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  1. #1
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    Frame Bag attachment point idea, advice needed. Full zipper enclosing top tube.

    I'm about to do a DIY frame bag for my On One Fatty, and I'm looking for some advice on attaching it to the frame.

    It looks like most use multiple velcro tabs. This seems like a good route, but I feel like I can do better, since this will be custom to my frame.

    My idea is to completely enclose at least the top tube(s) in fabric, and enclose with a zipper. Because of the dual top tubes of this frame, a centered zipper won't touch the metal, and I would overlap fabric under it just in case. I am also considering using neoprene for the top tube wrap, so that there is some give and softness to it.

    I might go the same route for the down tube, or I might sew in a stiffener and bolt to the water bottle bosses. I am leaning towards that route in order to give more shape to the bag.

    Has anyone done this before? My searching hasn't shown anything like this yet. I hope that doesn't mean that it is a bad idea.

    I am a pretty solid sewer and I am looking to make a pretty overkill bag: Vinyl Coated Polyester, big zipper for opening, very water resistant, and filling the whole front triangle.

    Any comments on other attachment methods is appreciated as well.

  2. #2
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    Here's something similar...
    Rich Shoup - ShareMyArtwork - Custom Artist Websites

    These bags run over the top tube and velcro closed (personally, I hate zippers). Plus, if you look around the site a little, he is now using a stiffened section to mount to cage bolts.

  3. #3
    Ahhh the pain....
    Reputation: Raybum's Avatar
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    Quag,
    I made my own frame bag and before doing so, did tons of reasearch on what others have done. I would definitely made the top attachment as long as possible but be mindful that if you plan to put any bags on top of the top tube (ie, a gas tank or bag in front of the seat post) you'll need space for those straps to grab the top tube. A zipper is good, but I like a long piece of velcro for adjustment. You'd have to get that zipper just right or put a lot of neoprene to provide tension.
    I have also seen attachment to the waterbottle bosses on the DT. I would be sure to sew in a stiffener and use a few flat washers to distribute the load. I made all my surfaces that touch the bike double thickness with some 1/8 high density foam inside. Then if I carried anything kinda hard, it would not rattle and possibly do damage. Depending on the size you may want to have compartments that will also keep the bag from bulging. Hope all that helps!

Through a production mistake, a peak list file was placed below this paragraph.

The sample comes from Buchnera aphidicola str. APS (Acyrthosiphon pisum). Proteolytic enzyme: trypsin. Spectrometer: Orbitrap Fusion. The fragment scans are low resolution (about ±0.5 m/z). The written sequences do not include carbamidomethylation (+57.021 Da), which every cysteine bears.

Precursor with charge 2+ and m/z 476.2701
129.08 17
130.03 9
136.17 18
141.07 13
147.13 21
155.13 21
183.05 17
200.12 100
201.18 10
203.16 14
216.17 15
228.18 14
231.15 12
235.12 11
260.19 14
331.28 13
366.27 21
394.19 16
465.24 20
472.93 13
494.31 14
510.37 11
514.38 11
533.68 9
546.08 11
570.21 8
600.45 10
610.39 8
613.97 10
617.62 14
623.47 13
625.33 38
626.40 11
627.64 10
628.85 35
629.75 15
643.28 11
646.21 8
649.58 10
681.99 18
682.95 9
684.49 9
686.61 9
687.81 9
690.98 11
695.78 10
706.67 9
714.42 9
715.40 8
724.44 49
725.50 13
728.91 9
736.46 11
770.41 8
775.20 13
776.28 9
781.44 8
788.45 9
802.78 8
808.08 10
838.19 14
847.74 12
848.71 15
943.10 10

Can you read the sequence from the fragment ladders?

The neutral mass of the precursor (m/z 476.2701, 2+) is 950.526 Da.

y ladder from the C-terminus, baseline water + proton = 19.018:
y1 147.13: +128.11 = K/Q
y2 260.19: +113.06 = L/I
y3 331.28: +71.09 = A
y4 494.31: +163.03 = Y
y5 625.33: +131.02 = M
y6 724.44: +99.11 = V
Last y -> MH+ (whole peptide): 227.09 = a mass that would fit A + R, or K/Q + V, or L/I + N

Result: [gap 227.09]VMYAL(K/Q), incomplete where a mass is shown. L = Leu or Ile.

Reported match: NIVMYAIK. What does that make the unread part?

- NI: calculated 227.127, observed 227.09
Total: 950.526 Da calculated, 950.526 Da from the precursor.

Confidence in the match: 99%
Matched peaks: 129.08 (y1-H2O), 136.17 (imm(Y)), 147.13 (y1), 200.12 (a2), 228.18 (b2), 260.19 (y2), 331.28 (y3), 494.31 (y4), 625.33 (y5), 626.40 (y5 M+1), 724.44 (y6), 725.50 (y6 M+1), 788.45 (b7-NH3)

Your limits are both physical and mental. Suffering will help you find and overcome both.
    http://onegear-ray.blogspot.com/

  4. #4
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  5. #5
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    there's another method of attachment, that doesnt use velcro... I am planning a small frame bag myself; and am going to go this route;
    tri glides and 1" straps.
    CamoDeafie's Tactical gear and bike-packing blog-
    http://sbtactical.wordpress.com/

  6. #6
    SpoK Werks Handmade Goods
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    Quote Originally Posted by CamoDeafie View Post
    there's another method of attachment, that doesnt use velcro... I am planning a small frame bag myself; and am going to go this route;
    tri glides and 1" straps.
    A word of warning....... If you are worried about your frame finish then the webbing and tri-glides will probably eat it faster than velcro and possibly more difficult to attach and detach.

  7. #7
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    I'm considering putting daisy chains of webbing around my next frame bag, then using either velcro one-wrap, or a bunch of paracord to attach it to the frame.

    It adds a bit of weight I guess, but this way the velcro isn't part of the bag, so can be moved to accommodate gas tanks etc, or replaced if/when its grip wears out.

    And it's a way to carry a bunch of extra paracord in case of emergency.

  8. #8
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    Quote Originally Posted by 1 Speed View Post
    A word of warning....... If you are worried about your frame finish then the webbing and tri-glides will probably eat it faster than velcro and possibly more difficult to attach and detach.
    and the velcro's backing isn't any softer/less harsh on the paint finishes?

    I've been using Poly webbing for a while; and it hasn't rubbed the finish on my bicycles....then again; these bike frames' finishes aren't high end or anything close to a car's finish with the sensitive gloss coats....the tri-glides do not contact the frame at all, only the webbing, at least how I've done it...
    thanks for the warning though!

    Quote Originally Posted by Central Scrutinizer View Post
    I'm considering putting daisy chains of webbing around my next frame bag, then using either velcro one-wrap, or a bunch of paracord to attach it to the frame.

    It adds a bit of weight I guess, but this way the velcro isn't part of the bag, so can be moved to accommodate gas tanks etc, or replaced if/when its grip wears out.

    And it's a way to carry a bunch of extra paracord in case of emergency.
    now that's not a bad idea actually...instead of paracord, you could use the shock cord to make it nice and tight against the frame?
    CamoDeafie's Tactical gear and bike-packing blog-
    http://sbtactical.wordpress.com/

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